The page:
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1. 0. V2 AND NULL SUBJECTS IN THE HIS TORY OF FRENCH The prototypical Romance null subject language has certain well known characteristics: verbal inflection is rich, distinguishing six per sonlnumber forms; subject pronouns are generally emphatic; and, when there is no need to emphasize the subject, the pronoun is not expressed at all. Spanish and Italian, for example, fit this description rather weIl. Modem French, however, provides a striking contrast to these lan guages; it does not allow subjects to be missing and, not unexpectedly, it has a verbal agreement system with few overt endings and subject pronouns which are not emphatic. One of the goals of the present work is to examine null subjects in two dialects of Romance that fit neither the Italian nor the French model: later Old French (12th-13th centriries) and MiddIe French (14th- 15th centuries). Old French has null subjects only in contexts where the subject would be postverbal if expressed (cf. Foulet (1928)), and Mid dIe French has null subjects in a wider range of syntactic contexts but does not freely allow a11 persons of the verb to be null. The work of Vanelli, Renzi and Beninca (1985) (along with many other works by these authors individually) shows that a number of other geographically proximate medieval dialects had similar systems, though it appears that there are significant differences in detail among them.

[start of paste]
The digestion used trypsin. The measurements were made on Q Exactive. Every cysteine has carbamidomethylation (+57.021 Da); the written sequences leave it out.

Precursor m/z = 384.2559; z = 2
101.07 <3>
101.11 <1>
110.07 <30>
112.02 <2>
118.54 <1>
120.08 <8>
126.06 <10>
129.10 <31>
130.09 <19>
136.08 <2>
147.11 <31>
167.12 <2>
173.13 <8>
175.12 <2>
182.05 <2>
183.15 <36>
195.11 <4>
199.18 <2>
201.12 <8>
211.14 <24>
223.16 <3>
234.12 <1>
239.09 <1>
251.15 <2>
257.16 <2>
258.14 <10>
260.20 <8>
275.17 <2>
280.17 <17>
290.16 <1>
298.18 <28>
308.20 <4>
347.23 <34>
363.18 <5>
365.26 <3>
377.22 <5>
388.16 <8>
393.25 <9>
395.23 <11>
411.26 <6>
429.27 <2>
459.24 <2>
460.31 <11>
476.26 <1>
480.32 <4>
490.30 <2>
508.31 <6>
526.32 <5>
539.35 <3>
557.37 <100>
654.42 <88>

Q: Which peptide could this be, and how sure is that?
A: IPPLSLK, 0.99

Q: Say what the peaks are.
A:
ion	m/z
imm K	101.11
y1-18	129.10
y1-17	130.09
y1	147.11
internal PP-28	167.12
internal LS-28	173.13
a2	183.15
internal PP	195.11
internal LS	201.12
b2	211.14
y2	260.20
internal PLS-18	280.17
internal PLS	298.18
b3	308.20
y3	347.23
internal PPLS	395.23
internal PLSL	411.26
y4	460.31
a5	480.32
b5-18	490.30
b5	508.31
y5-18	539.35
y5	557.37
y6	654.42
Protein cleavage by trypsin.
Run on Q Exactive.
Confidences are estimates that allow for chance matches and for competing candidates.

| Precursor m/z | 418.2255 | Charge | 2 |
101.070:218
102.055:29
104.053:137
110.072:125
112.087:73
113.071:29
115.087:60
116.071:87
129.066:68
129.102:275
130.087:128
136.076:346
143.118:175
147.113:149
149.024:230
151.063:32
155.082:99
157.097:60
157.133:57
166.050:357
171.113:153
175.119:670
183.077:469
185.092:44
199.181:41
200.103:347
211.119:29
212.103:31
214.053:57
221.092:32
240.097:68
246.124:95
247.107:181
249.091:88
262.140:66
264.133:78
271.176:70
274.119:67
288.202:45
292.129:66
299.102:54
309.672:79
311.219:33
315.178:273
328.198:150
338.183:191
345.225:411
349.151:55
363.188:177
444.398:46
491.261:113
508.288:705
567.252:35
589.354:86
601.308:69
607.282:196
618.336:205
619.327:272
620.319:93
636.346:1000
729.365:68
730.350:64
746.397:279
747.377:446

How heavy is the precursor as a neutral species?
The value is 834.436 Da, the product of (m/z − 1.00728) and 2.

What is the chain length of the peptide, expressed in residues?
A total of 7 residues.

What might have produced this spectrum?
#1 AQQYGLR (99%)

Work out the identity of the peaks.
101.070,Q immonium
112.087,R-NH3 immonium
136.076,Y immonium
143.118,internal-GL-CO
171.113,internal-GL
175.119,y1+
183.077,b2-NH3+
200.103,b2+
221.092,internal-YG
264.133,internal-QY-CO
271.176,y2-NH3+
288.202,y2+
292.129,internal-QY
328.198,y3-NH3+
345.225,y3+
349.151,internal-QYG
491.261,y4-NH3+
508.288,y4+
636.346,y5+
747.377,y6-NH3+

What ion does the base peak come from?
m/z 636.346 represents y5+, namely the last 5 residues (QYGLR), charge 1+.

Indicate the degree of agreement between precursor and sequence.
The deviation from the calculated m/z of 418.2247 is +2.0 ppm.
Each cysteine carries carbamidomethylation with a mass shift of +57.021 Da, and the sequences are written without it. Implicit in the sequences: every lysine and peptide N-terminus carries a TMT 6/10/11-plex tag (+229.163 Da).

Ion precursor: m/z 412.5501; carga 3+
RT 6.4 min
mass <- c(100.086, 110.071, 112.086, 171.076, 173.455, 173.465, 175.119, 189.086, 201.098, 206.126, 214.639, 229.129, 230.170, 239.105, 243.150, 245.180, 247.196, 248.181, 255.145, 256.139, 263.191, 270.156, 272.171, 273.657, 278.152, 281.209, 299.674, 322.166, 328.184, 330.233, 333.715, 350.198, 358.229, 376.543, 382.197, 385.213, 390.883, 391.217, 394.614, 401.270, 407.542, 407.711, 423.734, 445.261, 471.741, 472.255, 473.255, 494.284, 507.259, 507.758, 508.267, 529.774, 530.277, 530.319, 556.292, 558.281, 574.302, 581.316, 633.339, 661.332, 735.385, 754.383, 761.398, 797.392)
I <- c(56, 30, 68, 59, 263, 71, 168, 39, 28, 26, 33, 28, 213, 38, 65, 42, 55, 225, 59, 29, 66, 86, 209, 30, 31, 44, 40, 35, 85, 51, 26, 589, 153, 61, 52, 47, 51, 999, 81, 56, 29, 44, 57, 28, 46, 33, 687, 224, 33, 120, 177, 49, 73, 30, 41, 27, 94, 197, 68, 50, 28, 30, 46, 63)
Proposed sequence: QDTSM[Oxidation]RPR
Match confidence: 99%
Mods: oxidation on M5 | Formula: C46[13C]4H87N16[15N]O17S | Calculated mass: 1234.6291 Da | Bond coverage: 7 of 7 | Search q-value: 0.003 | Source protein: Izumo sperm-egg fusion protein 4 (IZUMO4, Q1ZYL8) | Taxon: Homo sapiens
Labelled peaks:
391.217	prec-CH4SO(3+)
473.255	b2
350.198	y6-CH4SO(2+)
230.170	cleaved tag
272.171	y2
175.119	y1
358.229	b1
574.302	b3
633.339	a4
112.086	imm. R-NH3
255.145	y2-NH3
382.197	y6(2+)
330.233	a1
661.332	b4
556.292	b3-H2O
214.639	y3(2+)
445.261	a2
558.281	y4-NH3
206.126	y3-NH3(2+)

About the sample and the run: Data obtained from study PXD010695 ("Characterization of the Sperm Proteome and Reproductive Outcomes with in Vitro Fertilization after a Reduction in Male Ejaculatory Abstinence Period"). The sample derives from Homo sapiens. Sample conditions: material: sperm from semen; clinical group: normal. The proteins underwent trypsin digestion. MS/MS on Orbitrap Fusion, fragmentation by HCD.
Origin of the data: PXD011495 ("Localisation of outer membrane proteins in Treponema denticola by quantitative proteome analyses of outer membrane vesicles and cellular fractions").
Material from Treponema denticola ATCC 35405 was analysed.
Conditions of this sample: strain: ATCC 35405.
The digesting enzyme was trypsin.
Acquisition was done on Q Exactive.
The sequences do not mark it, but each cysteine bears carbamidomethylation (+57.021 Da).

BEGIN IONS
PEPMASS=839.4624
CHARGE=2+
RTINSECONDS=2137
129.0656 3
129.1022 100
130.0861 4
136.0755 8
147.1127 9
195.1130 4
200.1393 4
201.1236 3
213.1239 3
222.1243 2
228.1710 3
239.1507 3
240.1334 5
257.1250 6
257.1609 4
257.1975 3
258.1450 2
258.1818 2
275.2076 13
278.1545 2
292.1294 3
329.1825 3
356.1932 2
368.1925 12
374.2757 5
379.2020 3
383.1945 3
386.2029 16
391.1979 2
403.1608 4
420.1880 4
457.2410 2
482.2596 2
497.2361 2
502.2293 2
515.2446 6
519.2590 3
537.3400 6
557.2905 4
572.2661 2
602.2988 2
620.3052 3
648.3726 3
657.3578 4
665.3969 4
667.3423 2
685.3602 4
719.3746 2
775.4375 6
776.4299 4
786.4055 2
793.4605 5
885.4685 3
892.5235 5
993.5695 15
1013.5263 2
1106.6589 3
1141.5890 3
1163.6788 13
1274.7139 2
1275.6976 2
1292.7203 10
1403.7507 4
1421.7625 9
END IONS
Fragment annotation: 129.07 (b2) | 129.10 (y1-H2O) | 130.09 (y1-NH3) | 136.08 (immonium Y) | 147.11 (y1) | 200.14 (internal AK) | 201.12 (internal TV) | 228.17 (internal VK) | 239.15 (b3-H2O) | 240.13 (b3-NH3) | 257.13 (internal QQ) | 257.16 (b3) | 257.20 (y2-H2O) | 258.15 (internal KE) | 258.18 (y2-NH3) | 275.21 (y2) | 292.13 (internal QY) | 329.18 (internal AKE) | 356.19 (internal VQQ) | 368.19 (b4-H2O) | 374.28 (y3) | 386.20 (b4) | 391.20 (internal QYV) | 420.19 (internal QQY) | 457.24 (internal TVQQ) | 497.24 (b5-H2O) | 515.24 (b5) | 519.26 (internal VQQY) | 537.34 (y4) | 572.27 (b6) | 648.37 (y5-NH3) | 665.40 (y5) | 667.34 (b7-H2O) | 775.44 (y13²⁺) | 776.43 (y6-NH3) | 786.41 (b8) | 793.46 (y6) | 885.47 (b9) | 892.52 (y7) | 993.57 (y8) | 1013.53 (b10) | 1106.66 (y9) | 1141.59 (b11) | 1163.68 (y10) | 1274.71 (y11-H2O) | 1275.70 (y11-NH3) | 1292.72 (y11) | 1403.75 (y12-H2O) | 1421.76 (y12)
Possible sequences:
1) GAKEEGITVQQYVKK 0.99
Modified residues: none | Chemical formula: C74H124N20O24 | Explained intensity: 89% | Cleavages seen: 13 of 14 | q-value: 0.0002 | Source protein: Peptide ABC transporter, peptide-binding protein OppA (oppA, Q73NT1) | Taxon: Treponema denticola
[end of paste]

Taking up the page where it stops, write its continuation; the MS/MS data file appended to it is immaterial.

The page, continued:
Partitions and Atoms of Clause Structure

Author : Dominique Sportiche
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This collection brings together some of Dominique Sportiche's best work, including essays that are published here for the first time. The articles discuss the architecture of syntax in natural languages and Sportiche suggests that languages do not differ at all in their syntactic organization. This view takes shape through the analysis of a variety of syntactic configurations and essays examine what it means to be a Subject, how Case marking functions, how it relates to Agreement, and how Pronominal Clitic Constructions should be analyzed.

Formal Perspectives on Romance Linguistics

Author : J.-Marc Authier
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This volume presents current research in the formal treatment of linguistic phenomena in the Romance languages. It focuses on a variety of issues in phonology, second language acquisition, semantics, and syntax. Topics in phonological theory include the analysis of geminates, assimilation, rhotics, aspiration, syllabification, the interaction of phonology with morphology, the phonology-phonetics interface, and issues of transderivation and allomorphy selection. The primary question addressed in the area of second language acquisition theory is the issue of learners' access to Universal Grammar. The studies in semantic theory examine the proper analysis of indefinites, bare plurals, and specificity, with a particular emphasis on the syntax-semantics interface. Finally, the essays on syntactic theory discuss issues pertaining to argument structure, functional projections, phrase structure and adjunction, feature checking, and the syntactic representation of tense.